Bubbles rising in a pot of boiling water generate turbulence in their wake, but characterizing this fluid flow has been hindered by the opacity of bubble-filled water. A new technique using magnetic resonance imaging (MRI) can directly map the velocity field in the fluid. Observations of single and multiple bubbles are reported in Physical Review Letters, showing how turbulent-related vortices form in bubble wakes.
Fluids containing bubbles or solid particles are called multiphase flows. They are poorly understood because the bubbles or particles scatter the light that is typically used to measure fluid velocity. MRI offers a well-established, noninvasive method for visualizing the interiors of opaque materials, but it has often been too slow to capture highly dynamic flows.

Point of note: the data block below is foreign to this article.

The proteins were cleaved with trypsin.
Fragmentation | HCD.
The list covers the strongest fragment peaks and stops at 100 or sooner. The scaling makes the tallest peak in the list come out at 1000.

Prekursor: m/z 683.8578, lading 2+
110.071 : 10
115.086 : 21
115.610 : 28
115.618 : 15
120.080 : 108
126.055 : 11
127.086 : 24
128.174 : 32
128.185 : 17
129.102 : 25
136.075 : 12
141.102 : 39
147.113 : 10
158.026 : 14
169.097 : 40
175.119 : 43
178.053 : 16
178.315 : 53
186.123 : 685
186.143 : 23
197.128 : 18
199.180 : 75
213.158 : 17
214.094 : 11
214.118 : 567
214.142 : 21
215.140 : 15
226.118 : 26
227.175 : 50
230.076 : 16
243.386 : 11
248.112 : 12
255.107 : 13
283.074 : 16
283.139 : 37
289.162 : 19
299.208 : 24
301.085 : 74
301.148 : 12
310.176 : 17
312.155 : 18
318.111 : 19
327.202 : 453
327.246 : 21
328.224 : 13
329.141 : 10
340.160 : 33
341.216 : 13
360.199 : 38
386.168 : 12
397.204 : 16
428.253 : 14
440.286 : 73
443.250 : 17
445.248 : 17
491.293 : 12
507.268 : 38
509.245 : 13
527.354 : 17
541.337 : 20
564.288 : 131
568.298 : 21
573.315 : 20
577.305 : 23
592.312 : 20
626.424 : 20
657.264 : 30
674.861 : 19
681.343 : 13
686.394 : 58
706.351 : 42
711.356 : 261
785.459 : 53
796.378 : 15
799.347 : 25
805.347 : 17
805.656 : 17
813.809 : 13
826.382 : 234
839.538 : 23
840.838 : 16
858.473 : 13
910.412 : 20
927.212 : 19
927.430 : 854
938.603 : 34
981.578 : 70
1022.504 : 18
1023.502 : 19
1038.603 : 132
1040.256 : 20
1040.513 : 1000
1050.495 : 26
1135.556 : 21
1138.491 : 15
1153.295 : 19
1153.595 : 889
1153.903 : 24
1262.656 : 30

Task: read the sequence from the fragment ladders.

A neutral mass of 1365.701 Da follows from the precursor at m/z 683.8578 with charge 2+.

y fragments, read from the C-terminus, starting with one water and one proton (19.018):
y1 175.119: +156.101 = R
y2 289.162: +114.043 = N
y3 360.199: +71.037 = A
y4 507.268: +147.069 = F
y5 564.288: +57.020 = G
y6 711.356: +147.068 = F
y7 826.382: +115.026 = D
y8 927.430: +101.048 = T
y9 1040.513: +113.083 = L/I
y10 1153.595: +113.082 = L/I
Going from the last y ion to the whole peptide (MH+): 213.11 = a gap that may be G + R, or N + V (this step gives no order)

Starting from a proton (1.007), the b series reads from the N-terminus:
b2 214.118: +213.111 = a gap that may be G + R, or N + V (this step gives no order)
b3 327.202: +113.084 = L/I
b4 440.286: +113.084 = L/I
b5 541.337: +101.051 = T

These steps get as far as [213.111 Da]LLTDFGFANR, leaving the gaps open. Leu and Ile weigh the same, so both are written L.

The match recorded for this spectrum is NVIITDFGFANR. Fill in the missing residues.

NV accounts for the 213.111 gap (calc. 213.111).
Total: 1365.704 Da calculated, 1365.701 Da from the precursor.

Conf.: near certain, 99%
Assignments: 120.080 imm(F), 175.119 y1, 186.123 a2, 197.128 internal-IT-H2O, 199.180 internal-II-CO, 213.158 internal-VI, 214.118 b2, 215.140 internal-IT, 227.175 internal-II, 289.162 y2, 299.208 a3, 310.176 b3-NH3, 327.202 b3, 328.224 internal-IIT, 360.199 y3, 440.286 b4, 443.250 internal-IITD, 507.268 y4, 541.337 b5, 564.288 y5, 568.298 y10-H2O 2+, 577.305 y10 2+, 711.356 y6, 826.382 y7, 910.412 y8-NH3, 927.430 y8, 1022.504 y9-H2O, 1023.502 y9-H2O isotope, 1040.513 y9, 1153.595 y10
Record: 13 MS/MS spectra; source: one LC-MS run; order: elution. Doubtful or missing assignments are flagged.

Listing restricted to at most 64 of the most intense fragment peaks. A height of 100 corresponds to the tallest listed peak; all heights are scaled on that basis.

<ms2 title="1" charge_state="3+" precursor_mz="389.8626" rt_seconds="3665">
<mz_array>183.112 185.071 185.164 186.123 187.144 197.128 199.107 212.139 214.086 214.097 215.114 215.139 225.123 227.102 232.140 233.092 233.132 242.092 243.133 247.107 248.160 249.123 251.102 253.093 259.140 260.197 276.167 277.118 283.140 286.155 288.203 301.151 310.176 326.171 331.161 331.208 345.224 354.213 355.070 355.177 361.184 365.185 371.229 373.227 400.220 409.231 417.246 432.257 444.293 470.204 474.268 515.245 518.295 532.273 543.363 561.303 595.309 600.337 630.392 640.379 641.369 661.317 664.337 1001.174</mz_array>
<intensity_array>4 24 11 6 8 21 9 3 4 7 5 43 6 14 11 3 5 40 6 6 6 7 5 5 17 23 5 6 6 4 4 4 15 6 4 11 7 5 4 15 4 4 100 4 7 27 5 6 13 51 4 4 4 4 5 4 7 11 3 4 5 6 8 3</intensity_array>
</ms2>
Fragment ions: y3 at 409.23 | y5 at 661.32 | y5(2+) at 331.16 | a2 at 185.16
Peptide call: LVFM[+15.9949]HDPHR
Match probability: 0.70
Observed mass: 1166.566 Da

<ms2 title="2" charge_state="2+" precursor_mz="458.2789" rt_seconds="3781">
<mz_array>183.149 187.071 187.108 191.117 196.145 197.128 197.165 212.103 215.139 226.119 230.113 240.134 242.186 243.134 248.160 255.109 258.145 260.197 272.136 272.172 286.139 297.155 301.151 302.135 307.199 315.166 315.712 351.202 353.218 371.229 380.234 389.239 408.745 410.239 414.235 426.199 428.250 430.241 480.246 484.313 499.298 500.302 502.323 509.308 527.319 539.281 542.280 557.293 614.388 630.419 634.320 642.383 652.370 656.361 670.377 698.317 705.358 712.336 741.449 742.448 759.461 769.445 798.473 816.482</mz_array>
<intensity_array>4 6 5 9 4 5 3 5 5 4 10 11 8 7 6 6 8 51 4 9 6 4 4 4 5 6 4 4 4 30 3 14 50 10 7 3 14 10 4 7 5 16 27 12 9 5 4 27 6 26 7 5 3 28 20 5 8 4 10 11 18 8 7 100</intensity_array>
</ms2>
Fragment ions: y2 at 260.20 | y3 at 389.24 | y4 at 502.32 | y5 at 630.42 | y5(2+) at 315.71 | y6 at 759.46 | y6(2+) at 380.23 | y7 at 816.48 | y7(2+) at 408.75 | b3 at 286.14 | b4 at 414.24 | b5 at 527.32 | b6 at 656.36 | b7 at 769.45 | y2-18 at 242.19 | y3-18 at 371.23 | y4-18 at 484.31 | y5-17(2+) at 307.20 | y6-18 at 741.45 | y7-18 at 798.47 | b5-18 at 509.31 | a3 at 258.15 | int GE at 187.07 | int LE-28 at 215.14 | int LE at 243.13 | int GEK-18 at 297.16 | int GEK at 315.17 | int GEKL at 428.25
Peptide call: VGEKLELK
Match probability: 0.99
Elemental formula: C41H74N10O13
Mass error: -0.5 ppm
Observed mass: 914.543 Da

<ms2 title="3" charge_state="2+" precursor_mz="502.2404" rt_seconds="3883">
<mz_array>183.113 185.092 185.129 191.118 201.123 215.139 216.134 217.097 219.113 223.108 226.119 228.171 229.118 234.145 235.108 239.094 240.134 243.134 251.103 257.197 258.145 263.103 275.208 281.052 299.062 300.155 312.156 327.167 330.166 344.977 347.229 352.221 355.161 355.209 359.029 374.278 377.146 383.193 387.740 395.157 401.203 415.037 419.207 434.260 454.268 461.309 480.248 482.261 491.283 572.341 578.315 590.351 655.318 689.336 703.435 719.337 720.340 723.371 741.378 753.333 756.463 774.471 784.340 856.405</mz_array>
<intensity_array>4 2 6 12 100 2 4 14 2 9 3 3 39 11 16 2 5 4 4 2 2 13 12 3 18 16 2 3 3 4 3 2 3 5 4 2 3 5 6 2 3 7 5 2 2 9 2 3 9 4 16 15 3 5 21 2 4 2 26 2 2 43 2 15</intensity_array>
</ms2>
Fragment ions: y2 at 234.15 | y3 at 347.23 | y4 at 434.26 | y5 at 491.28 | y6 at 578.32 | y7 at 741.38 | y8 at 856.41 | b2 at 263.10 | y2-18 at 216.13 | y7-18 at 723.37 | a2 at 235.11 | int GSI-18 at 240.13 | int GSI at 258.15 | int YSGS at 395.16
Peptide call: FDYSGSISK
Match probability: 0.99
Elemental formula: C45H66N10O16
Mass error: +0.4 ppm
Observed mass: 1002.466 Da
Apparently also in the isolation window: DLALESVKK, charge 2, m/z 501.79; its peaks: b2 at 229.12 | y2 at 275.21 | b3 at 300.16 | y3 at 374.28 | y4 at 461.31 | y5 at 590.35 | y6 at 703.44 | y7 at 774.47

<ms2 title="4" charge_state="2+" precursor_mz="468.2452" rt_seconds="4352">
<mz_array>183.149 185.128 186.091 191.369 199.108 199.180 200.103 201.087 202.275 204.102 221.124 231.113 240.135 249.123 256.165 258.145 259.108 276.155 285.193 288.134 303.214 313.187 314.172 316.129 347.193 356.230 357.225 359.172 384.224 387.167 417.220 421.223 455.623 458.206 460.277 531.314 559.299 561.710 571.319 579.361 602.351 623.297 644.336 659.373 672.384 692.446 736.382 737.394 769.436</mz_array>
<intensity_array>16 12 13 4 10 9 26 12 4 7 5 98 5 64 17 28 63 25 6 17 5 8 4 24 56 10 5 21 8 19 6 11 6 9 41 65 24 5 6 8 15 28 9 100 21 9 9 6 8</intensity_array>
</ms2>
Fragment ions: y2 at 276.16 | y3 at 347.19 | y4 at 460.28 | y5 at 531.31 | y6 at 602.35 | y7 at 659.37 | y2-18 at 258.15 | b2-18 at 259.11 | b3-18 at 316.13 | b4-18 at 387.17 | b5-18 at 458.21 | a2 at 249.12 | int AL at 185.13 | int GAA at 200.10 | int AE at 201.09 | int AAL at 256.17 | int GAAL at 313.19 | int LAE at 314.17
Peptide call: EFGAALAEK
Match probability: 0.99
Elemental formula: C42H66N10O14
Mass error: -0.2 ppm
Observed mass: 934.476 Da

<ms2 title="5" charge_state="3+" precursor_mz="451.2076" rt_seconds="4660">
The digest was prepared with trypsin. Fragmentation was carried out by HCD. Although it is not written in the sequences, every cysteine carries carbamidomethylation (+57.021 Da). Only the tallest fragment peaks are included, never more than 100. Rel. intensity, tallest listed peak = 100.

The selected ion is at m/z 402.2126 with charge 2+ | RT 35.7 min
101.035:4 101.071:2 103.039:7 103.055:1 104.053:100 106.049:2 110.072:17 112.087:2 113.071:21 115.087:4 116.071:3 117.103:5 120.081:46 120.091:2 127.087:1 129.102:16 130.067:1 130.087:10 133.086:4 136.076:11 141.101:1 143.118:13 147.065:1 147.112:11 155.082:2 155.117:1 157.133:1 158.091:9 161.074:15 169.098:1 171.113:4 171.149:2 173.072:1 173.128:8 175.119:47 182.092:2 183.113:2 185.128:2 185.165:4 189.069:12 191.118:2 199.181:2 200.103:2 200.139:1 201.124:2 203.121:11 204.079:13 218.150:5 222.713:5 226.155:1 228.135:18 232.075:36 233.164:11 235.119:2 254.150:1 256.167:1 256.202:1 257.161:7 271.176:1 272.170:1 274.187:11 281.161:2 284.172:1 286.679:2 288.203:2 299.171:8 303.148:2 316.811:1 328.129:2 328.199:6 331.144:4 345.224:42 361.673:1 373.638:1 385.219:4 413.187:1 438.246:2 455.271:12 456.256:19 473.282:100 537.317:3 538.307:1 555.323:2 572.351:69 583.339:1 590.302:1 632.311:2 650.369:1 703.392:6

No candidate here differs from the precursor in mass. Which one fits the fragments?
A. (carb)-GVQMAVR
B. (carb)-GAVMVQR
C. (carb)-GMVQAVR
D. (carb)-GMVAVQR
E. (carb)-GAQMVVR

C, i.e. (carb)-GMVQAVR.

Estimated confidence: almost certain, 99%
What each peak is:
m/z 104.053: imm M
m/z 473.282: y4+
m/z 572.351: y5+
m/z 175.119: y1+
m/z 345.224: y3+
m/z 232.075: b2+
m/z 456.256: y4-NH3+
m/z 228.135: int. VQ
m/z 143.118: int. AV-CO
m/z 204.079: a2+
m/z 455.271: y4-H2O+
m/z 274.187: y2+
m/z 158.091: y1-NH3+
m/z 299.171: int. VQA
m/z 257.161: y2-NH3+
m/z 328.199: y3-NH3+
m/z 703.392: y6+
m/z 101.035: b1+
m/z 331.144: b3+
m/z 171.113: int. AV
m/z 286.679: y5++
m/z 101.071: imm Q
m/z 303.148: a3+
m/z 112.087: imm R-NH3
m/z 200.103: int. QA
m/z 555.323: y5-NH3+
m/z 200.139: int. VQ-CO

In recent work, Alexander Tayler and his colleagues at the University of Cambridge, UK, showed that MRI could effectively observe multiphase flows if spiral imaging was used (here, “spiral” refers to the data sampling pattern imposed by the magnetic field gradient needed to spatially resolve the magnetic resonance signal). They have now quadrupled the speed of this technique by including compressed sensing, which is a mathematical procedure for extracting an image from sparsely sampled data. This allows MRI “movies” to be taken at frames per second. In preliminary tests on single bubbles, the new method captured sideways-moving vortices and related them to the side-to-side jittering that bubbles make as they rise. When the team looked at swarms of bubbles, they found that these vortices combine to form large-scale turbulent structures called vortex chains. – Michael Schirber